Portland is a city of confluence and convergence that seeks global significance. Yet, with a remarkably homogeneous population well into the twenty first century (many would say by design), its recent and carefully curated reputation for tolerance is under challenge. Social movements that demand local and global focus on climate change, globalization, and immigration clash in the city’s streets of Antifa and the Proud Boys highlight the unsettled nature of American identity and conquest itself. Moreover, Oregon has been the background for many of the tensions in recent American history--environmental protection and the northern spotted owl, Rajneeshpuram and religious pluralism, LGBTQ+ rights movements and those who oppose them, and the takeover of the Malheur National Wildlife Refuge by far-right activists in 2016. As such, we encourage sessions that explore the history and entanglement of the indigenous peoples, settlers, and interlocutors in the North American West.

The 2021 Program Committee is Co-Chaired by Erika Bsumek (University of Texas, Austin), Erik Loomis (University of Rhode Island), and Michael Witgen (University of Michigan.)

To submit a full session (strongly preferred) or individual paper, please visit the WHA 2021 Conference website and follow the directions and guide for electronic submissions. (www.westernhistory.org/2021). The deadline is December 15, 2020. If you have questions please contact the 2020 Program Co-Chairs or the WHA Office.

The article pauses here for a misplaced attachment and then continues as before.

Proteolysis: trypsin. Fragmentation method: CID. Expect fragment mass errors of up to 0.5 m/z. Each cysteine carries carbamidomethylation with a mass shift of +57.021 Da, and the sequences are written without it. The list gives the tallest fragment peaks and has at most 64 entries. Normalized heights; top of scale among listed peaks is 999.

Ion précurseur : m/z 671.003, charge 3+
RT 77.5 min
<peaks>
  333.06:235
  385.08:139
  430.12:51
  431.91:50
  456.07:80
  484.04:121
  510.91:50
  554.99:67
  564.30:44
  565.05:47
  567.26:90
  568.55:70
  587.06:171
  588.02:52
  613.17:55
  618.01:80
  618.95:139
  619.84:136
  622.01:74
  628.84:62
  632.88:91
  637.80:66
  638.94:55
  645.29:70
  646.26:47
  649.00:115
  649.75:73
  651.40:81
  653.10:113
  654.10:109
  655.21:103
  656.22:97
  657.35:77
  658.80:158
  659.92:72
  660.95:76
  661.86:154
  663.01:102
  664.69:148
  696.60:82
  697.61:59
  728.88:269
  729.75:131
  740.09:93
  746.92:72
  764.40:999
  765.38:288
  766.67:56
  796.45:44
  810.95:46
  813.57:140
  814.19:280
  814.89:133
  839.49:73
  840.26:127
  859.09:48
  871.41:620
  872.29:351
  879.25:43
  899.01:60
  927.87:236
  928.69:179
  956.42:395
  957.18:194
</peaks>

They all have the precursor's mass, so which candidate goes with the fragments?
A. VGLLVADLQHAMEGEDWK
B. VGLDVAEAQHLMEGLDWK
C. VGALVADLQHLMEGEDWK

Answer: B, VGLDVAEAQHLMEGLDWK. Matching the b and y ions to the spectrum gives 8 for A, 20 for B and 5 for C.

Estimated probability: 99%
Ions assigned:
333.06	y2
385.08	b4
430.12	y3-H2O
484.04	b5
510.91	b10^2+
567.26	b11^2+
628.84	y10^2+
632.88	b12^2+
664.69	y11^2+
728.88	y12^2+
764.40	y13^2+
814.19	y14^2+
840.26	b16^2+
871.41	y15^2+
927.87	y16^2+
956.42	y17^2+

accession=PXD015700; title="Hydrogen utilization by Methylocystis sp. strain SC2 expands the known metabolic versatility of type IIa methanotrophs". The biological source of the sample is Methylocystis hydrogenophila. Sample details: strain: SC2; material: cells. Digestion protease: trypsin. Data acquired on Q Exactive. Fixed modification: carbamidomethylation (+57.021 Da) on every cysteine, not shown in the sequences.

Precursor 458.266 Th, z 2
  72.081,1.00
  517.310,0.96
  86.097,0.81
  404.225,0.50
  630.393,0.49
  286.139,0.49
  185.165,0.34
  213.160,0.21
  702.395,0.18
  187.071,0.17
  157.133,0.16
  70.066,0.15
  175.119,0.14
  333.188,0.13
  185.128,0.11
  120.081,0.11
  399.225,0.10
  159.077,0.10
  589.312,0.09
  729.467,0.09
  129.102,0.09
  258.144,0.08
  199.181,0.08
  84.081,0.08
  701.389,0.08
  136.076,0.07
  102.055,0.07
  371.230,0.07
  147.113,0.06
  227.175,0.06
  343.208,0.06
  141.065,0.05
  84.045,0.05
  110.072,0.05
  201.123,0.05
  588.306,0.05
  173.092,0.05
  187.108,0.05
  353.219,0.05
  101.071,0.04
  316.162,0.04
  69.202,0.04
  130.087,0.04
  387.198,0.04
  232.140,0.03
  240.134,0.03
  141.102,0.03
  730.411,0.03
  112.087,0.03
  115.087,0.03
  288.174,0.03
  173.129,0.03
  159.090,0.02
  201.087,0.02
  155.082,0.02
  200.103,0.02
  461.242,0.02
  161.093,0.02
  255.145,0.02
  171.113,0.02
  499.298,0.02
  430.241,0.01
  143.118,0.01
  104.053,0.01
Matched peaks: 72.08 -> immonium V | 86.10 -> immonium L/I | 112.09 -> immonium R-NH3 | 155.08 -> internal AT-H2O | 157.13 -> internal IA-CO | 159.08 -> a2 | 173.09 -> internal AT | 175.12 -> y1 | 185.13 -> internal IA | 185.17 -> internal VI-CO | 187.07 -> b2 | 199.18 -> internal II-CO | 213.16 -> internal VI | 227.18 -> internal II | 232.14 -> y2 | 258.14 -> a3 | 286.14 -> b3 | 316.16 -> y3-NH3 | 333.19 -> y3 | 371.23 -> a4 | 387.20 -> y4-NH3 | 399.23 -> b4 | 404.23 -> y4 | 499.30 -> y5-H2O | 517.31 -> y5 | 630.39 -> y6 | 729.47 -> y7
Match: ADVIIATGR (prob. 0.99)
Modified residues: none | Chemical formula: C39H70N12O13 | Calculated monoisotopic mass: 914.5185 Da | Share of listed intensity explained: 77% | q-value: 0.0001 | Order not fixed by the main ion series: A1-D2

WHA Policy: Program Committee Statement on Diversity of Session Participants:

1) The Program Committee will actively promote the full and equitable inclusion of racial and ethnic minorities, religious minorities, people with disabilities, women, and LGBTQ people on the Annual Meeting program. 2) Although not all sessions can reflect the entire diversity of the profession, the Program Committee will encourage proposers of sessions to include diverse sets of participants, addressing gender diversity, racial and ethnic diversity, sexual diversity, religious diversity, disability-based diversity, and/or LGBTQ diversity. 3) The Program Committee will encourage session proposers to consider the benefits of including on their panels historians in various career paths and of various ranks (i.e., senior scholars, public historians, graduate students, independent historians, etc.) within their organizations/institutions.


Policies and Best Practices for WHA Program

The following includes a list of the WHA's Policies and Best Practices to guide the Program Committee in making selections for the annual conference program. Please review these Council-approved guidelines carefully. 



Policy: Program Participants and Conference Registration

It is WHA policy that all conference participants (chairs, presenters, workshop leaders, plenary and session speakers, and commentators) must register for the annual conference. WHA Council has an additional policy on conference participation and registration. Conference participants who do not register for the annual conference, or who fail to show up to the conference without alerting the WHA office, will be included on a report that is forwarded to the next three WHA Program Committee Chairs*. This policy was created to address participant cancellation and encourage individuals to follow-through with professional commitments. For an example of different situations, see this list. (*No-shows in 2021 will be forwarded to 2022, 2023, and 2024 chairs.) 



Policy: Diversity of Program Participants Statement